Canada’s Liberal government has introduced legislation aimed at drastically reducing the number of refugee claimants. Once Parliament accepts the changes, persons claiming refugee status on entering Canada from the US will, with few exceptions, immediately be returned south of the border. The pretext for this change is that the US is a “safe third country” and those wanting asylum should seek refugee status there.
In 2001, 14,000 refugee claimants—or more than in one every three persons seeking asylum in Canada—did so on crossing into the country from the US. A further 7,000 persons applied for refugee status on entering Canada from the US in the first eight months of this year.
The changes to the Immigration and Refugee Protection Act give effect to a refugee pact negotiated between Canada’s Liberal government and the Bush administration last summer and initialled in early December. The Safe Third-Country Agreement provides for the routine return of refugee claimants entering either country from the other. But the ostensible reciprocity is belied by the fact that the cross-border flow of refugees is massively toward Canada. Last year, only a few hundred persons entering the US from Canada applied for refugee status.
Refugee rights organizations on both sides of the border have condemned the Safe Third-Country Agreement. First, because it will result in fewer—likely far fewer—persons fleeing persecution and injustice obtaining asylum. Traditionally, US authorities have been far less willing to grant political asylum than their Canadian counterparts. And this is particularly true in the case of refugee claimants from Central and South America—those who are most likely to enter Canada from the US.
Second, refugee applicants are treated more harshly in the US while awaiting adjudication of their cases. The US detains many more refugee applicants and unlike Canada has no prohibitions on the detention of children. Third, the Third Country Agreement will likely result in people resorting to dangerous and life-threatening means to enter Canada illegally, so as to benefit from Canada’s hitherto less restrictive interpretation of its obligation, under international law, to provide asylum to those fleeing political persecution.
Ottawa has tried to present the Third-Country Agreement as a concession to US pressure. This is a bald-faced lie. US authorities long resisted the return of refugee claimants, fearing that this would exacerbate the backlog in its refugee determination system and add to the US refugee population. However, the Canadian right, supported by much of the corporate media, has long railed against Canada’s supposedly “lax” refugee system. In restricting the number of refugee claimants, the Chrétien Liberal government has once again ceded to pressure from the Canadian Alliance and the most rapacious sections of big business.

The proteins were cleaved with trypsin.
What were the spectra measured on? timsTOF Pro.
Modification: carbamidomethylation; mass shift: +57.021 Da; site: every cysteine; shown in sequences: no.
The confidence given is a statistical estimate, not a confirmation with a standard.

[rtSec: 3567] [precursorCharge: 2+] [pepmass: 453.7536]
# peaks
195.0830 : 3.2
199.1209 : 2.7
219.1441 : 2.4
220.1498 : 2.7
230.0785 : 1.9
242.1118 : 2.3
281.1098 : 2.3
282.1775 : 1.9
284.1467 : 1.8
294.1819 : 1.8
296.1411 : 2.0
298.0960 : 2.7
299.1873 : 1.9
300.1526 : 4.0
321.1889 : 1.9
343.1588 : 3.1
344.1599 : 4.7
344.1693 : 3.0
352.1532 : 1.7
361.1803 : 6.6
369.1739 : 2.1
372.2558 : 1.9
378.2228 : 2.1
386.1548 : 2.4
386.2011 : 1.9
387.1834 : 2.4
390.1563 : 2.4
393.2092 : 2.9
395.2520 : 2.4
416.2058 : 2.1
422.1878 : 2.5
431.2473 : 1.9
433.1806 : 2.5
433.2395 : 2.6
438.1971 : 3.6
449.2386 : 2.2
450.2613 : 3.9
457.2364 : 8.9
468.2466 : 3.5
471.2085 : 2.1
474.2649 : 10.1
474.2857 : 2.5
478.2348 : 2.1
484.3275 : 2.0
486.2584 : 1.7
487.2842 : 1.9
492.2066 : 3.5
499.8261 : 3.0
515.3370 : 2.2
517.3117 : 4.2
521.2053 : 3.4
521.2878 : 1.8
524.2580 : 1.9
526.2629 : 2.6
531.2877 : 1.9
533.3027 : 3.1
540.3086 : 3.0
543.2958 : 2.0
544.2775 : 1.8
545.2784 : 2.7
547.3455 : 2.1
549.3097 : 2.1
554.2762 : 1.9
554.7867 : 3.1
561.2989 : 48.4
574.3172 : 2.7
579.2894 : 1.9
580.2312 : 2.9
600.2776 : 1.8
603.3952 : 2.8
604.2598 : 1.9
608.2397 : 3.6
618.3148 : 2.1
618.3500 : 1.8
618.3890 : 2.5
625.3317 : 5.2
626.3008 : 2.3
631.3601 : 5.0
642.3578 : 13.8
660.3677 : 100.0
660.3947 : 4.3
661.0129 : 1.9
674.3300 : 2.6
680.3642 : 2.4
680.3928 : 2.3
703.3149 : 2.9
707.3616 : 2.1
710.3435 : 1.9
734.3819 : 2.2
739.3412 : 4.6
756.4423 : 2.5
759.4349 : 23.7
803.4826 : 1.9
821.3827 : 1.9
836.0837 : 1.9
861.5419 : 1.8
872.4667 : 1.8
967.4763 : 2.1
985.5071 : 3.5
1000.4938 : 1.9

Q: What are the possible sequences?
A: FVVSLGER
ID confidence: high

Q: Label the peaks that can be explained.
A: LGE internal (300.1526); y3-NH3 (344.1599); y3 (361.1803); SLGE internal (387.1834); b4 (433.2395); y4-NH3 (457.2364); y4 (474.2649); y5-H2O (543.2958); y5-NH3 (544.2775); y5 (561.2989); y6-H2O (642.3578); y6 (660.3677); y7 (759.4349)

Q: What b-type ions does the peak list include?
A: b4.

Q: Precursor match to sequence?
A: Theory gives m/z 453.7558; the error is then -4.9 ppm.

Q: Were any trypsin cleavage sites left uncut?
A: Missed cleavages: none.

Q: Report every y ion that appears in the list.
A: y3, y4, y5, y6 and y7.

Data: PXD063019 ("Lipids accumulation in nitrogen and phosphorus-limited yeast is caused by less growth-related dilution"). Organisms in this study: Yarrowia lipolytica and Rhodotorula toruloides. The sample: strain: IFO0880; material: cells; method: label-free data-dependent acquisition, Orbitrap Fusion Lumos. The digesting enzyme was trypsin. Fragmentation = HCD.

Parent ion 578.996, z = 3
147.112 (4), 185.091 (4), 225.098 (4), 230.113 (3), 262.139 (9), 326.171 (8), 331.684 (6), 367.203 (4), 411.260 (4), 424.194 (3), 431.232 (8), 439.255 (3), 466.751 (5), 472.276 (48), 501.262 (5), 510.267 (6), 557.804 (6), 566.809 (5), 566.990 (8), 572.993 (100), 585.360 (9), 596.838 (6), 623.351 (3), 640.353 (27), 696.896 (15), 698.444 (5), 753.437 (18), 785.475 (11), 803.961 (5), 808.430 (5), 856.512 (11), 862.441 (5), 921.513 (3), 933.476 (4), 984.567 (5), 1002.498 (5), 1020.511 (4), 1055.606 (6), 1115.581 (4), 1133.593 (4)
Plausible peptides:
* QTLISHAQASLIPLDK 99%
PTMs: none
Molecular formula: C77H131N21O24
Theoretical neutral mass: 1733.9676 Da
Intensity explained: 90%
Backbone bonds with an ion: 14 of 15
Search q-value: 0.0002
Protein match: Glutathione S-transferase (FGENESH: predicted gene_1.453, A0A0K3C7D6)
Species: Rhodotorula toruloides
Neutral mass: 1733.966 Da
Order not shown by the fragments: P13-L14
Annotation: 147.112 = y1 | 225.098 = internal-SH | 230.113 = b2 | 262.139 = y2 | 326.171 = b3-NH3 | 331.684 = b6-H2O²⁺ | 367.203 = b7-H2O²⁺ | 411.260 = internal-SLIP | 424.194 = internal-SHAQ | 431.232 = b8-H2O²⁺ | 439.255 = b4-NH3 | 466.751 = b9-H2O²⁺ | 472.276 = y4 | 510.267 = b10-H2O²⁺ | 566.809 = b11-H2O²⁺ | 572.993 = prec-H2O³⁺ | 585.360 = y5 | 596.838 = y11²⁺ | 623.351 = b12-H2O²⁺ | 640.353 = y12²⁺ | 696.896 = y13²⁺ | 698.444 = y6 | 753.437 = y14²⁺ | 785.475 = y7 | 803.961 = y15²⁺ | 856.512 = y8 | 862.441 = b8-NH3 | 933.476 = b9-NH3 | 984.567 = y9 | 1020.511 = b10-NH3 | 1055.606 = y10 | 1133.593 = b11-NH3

This is not to say that the US, and the Bush administration in particular, have not been highly critical of Canadian immigration and refugee policy. Canada’s Liberal government and the Bush administration are currently working to implement a 30-point agreement, reached in the aftermath of September 11, aimed at strengthening border controls.
Speaking in Washington December 5 after meeting with Homeland Security Director Tom Ridge, Deputy Prime Minister John Manley declared, “I think we need to accept the reality that the US feels vulnerable and security is continuing to be the order of the day here.... We think we can help in that and that’s been my message to Governor Ridge.”
The Third-Party Agreement is a quid pro quo meant to reward Canadian authorities for taking other measures that do address US security concerns. Nor is this first time Canadian authorities have cynically and hypocritically used the claim of US pressure to justify the adoption of reactionary and repressive measures.
In keeping with Canada’s new harsher stance against refugees, Ottawa has launched a pilot project under which refugee claimants whose identity the government is unsure of are being routinely detained. According to a border guard interviewed by the Globe and Mail, “Before we were expected to release. Now we’re encouraged to detain. This is a 180-degree turn in procedures.”
Meanwhile, the debate within the Canadian elite over just how far to go in coordinating Canadian immigration and refugee policies and border controls with the US is intensifying. Immigration Minister Dennis Coderre has floated the idea of a new national identity card with bio-metric identifiers such as fingerprints. Coderre has claimed the card would help address US concerns about Canadian citizens who immigrated from Third World countries.
Speaking in Washington this past week, former Canadian Prime Minister Brian Mulroney called for a joint Canada-US security perimeter. “It’s a prelude to more intense and vital trade negotiations,” he told reporters while attending a conference to mark 10 years since the negotiation of NAFTA (North American Free Trade Agreement).